Tipperary mourn hurling legend Liam Devaney

Liam Devaney, a five-time All-Ireland medal winner with Tipperary, died yesterday.

A native of Borrisoleigh, Devaney won the first of his five All-Ireland SHC medals at full-forward on the all-conquering Tipperary team of 1958. 

He was centre-forward when picking up his second Celtic Cross in 1961, midfield in ’62, came on as a sub in ’64 and was left half-forward on the team which beat Wexford in the 1965 decider.

Part of the Premier set-up from 1954 to 1968, Devaney also won six National League medals and three Railway Cups.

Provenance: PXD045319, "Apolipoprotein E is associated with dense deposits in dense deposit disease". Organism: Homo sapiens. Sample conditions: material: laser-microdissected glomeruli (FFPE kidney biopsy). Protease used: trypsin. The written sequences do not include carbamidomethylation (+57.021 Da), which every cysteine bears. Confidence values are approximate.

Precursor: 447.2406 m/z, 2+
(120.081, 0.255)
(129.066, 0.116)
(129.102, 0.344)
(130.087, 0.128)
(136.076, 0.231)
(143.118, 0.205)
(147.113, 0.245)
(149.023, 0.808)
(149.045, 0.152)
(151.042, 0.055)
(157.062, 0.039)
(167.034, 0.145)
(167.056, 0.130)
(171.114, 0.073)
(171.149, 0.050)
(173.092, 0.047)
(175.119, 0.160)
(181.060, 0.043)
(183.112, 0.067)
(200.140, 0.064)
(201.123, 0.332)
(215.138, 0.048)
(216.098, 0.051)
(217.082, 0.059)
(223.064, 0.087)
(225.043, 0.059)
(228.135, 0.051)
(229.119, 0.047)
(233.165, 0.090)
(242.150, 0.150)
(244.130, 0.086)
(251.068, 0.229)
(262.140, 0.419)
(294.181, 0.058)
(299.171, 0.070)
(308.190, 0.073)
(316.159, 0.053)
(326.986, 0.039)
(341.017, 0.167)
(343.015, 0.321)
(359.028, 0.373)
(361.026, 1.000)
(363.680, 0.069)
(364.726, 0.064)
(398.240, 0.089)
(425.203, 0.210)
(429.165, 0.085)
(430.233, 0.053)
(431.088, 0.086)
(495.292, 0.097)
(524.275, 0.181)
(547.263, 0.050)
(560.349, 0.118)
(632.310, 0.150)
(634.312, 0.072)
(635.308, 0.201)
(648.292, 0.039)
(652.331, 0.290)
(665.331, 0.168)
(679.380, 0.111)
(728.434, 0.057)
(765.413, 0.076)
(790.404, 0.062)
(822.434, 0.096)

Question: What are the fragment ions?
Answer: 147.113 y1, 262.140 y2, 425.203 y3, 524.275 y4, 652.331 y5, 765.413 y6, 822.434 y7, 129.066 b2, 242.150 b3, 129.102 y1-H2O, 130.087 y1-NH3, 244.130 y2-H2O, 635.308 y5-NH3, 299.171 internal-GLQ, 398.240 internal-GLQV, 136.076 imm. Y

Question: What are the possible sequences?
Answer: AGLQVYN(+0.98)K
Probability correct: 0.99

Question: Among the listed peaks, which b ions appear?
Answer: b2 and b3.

He collected the Caltex Award, the forerunner of the Hurler of the Year gong, for his displays in 1961, saving his best game for September when Tipperary edged Dublin by 0-16 to 1-12 in the decider.

“The best day I had was the All-Ireland final that year, against Dublin,” noted Devaney in an interview with this paper back in 2013.

“I started at wing-forward and ended up at centre-back. We beat Dublin by a point — hurling might have come on in Dublin if they’d won that game — and they had great players, the Boothmans and the Foleys and so on.”

Tipperary County Board secretary Tim Floyd last night led the tributes to Devaney.

“He was a great friend and a fabulous character who was so popular within the county,” said Floyd. 

“He gave outstanding service to Tipperary hurling as is evidenced by the superb haul of medals he collected whilst playing.”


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